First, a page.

2

Have you read 'Getting things done'? This book handles precisely your problem. It introduces a system that allows you to seperate your todo list from your mind. It's a must read for productive people.


2

I do use Pomodoros on activities where I'm able to concentrate too. I actually use them to force myself to take breaks. I get up at least every other Pomodoro. And I'll write a unit test or put a TODO in a document so I can resume and get right back in the flow again quickly.


2

I was gearing up for the most examinations of my life a few weeks ago. I'm reasonably good at studies however, I do have a tendency of getting distracted early and taking irregular breaks which eventually end up breaking my study schedule. The reason Pomodoro works is that it establishes regularity, but with certain boundaries. The 25 minute study sessions ...


1

Welcome to the club! I've recently blogged about very same topic: Creativity is EVIL (I cannot remember a single scenario when something I did was appreciated) (quite the opposite: people in professional jobs don't like being surprised) My (firsthand) advice would be: 1) Set up a goal for 150 years. So whatever path you follow now, you'll eventually ...


1

1) The chances are this is also linked to your personnality, and those are the most difficult to change. A good start would be this tool http://habitforge.com/ to get support and encouragement on creating a new habbit of being on time. You will therefore make it fun to be on time with notes from people around the world! 2)Now, it is all about willpower. If ...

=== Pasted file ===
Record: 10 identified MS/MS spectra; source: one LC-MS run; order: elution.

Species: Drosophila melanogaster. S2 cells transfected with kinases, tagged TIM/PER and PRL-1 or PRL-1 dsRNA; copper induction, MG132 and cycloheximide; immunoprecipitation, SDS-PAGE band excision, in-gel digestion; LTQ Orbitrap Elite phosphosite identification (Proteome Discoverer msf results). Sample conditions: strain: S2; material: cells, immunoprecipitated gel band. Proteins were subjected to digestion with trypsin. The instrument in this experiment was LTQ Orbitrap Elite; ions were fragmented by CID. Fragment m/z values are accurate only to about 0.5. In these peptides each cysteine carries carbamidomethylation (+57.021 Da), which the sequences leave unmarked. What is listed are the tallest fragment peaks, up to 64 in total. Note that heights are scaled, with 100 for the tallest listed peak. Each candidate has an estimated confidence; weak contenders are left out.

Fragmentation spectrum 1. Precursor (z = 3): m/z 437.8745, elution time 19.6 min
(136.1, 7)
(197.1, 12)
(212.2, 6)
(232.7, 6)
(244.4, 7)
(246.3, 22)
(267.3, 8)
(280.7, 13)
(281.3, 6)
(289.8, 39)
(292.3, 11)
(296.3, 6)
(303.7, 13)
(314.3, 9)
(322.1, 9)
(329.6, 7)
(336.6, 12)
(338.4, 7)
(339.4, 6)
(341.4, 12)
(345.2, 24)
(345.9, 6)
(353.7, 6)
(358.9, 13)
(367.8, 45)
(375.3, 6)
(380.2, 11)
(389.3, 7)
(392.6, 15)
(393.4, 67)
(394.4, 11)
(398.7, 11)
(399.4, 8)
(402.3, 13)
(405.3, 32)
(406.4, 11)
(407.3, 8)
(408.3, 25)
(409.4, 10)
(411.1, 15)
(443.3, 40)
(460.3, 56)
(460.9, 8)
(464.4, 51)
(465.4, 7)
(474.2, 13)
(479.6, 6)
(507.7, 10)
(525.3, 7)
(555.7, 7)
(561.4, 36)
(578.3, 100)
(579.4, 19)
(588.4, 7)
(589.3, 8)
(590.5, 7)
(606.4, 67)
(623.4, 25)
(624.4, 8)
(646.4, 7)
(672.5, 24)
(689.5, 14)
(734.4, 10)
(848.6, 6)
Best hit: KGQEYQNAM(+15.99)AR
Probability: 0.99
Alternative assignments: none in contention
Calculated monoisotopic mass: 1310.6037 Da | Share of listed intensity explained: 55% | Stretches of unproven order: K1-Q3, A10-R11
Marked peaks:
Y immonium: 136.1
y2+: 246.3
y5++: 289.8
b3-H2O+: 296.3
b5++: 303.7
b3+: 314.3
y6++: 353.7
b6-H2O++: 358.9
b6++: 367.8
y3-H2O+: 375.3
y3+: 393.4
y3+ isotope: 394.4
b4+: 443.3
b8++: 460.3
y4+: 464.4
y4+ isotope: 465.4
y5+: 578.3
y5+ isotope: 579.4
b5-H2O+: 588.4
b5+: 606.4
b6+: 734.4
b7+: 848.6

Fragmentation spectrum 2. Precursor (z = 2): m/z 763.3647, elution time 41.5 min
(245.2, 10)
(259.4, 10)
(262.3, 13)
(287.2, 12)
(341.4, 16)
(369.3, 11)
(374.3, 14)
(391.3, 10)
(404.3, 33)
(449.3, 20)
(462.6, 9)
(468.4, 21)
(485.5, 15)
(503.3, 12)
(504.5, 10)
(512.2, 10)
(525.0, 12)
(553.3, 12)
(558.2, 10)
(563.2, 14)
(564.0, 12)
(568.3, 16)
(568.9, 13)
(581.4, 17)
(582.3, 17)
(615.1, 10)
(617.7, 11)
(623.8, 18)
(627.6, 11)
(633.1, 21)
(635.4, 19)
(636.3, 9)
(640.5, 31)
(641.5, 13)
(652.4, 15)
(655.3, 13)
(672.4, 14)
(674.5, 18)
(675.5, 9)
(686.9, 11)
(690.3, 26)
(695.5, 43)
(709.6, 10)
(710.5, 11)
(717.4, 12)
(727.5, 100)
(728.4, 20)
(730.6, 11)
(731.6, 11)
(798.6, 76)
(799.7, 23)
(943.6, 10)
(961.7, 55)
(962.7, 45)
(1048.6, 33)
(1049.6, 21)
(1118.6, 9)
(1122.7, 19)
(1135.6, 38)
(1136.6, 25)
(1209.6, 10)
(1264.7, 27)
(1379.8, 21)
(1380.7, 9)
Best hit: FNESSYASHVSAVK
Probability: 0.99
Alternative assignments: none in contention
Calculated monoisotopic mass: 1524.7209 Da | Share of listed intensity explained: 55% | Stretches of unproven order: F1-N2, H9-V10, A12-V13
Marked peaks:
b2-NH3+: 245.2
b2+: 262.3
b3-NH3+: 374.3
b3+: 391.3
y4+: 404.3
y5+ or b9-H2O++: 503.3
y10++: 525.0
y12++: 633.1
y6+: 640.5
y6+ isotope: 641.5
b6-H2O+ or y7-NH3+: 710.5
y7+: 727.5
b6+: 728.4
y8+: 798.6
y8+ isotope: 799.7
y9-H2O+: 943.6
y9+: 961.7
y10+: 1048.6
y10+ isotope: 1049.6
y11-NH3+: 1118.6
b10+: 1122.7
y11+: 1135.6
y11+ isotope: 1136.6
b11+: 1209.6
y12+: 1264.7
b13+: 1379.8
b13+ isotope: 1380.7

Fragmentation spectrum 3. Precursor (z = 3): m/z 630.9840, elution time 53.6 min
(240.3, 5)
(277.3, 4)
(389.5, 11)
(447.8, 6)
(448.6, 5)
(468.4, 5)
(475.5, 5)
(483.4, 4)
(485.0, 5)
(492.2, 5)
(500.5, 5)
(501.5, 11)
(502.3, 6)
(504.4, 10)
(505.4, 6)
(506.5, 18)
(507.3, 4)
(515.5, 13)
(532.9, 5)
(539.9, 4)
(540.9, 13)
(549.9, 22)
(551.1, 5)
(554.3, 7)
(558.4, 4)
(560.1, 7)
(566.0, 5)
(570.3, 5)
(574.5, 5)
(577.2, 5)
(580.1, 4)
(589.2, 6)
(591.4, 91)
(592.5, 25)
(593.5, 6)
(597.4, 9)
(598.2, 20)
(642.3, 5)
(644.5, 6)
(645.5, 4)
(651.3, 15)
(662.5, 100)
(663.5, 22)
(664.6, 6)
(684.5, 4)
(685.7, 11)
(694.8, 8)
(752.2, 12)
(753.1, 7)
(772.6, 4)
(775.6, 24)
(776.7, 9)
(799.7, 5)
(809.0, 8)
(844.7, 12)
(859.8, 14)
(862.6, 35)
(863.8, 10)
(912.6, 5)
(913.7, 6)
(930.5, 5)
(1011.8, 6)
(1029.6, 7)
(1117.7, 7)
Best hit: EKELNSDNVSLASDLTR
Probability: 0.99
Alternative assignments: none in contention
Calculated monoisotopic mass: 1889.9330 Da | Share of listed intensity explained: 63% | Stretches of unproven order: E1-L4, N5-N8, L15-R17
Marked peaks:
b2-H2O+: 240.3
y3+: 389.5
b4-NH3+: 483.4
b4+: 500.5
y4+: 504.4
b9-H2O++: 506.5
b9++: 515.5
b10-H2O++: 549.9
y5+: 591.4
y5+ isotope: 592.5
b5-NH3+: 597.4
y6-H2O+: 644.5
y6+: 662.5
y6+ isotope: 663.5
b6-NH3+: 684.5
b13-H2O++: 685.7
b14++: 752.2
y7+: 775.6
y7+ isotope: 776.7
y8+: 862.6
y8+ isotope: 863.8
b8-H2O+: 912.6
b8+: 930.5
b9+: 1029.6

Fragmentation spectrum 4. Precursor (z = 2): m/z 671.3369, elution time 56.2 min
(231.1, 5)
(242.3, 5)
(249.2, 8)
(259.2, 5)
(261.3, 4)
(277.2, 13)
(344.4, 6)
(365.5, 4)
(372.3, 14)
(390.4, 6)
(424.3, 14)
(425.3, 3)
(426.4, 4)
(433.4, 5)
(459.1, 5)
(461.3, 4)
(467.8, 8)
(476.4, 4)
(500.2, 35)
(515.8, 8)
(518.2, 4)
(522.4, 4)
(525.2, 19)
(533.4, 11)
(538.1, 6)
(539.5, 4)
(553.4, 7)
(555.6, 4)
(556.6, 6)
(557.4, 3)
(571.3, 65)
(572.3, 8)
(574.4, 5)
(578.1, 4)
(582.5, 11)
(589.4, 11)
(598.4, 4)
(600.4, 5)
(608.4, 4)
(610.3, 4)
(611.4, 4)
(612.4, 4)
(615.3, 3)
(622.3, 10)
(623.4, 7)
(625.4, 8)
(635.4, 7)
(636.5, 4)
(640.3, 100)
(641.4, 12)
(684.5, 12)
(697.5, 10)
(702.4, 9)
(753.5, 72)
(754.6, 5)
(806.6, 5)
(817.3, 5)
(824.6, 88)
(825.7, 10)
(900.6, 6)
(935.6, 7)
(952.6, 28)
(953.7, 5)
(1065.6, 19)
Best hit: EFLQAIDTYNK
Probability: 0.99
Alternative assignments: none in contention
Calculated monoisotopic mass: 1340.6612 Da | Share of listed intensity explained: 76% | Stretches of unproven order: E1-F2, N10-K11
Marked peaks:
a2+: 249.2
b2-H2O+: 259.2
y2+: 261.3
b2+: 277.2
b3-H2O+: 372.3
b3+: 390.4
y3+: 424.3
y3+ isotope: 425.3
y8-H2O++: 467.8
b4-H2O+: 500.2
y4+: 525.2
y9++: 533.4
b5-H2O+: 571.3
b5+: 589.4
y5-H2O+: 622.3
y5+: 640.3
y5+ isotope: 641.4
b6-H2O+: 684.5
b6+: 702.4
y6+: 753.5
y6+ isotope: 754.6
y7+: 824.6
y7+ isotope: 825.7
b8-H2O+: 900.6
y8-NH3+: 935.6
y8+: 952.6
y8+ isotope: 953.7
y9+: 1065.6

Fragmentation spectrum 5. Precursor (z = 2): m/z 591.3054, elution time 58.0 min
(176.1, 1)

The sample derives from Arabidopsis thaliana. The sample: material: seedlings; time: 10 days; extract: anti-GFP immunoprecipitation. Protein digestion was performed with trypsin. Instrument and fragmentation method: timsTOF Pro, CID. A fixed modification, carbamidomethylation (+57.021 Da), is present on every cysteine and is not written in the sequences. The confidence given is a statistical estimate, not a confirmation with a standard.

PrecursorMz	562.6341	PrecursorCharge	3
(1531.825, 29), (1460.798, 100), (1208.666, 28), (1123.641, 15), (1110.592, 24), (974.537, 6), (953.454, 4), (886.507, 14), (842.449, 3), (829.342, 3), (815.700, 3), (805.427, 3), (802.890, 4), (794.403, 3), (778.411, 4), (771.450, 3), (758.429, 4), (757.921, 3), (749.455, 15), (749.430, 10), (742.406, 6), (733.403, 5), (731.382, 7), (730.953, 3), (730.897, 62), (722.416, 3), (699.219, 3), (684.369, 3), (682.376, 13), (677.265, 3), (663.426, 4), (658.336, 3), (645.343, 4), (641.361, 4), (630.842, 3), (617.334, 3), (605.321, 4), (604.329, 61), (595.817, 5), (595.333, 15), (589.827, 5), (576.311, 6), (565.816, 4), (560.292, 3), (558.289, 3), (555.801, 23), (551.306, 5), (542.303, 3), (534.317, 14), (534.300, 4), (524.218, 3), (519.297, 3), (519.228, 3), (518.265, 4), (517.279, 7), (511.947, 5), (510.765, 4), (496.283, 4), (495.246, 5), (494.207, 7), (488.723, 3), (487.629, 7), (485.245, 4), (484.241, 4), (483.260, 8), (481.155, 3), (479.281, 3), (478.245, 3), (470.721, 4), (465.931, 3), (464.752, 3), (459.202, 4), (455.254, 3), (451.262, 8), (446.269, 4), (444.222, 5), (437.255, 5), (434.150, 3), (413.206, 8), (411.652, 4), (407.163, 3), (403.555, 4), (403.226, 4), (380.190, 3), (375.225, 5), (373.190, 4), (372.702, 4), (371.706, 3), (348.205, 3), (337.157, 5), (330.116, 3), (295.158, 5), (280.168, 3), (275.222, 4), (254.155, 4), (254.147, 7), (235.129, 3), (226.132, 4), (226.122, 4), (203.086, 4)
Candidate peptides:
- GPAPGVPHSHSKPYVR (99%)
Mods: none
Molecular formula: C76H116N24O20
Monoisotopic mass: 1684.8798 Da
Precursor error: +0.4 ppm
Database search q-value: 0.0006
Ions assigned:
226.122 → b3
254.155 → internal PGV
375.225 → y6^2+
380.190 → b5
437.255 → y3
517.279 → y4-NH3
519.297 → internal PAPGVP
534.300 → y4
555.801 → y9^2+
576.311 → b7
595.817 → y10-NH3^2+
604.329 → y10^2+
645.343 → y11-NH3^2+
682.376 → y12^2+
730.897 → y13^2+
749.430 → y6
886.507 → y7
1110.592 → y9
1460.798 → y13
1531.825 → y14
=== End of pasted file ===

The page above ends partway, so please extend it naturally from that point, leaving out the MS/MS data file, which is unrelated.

1

i think a common and very useful method in many ways is meditation. the key concepts are very easy and not isoteric at all. just close your eyes and only focus on your breath. thats about everything you need. you can try counting your breaths to notice better when you cant concentrate. if any distracting thoughts come to your head, just dont give them any ...


1

I'm not sure where you're located, but I'm in a mid-sized urban area, and in the past few years we've had a number of collaborative office and workspaces pop up. The concept is this: it's a large open workspace with a handful of conference rooms and offices. They're generally geared toward creative collaboration...web developers, graphic designers, ad agency ...


1

I definitely agree with libraries being a good place, not only are they quiet with few distractions but for me they also set the right mental "tone" to do some creative mental work. I live in the rural midwest and I've also found working outside to be very nice, especially this time of year when it's not too hot nor too cold. The ambiance of wind blowing ...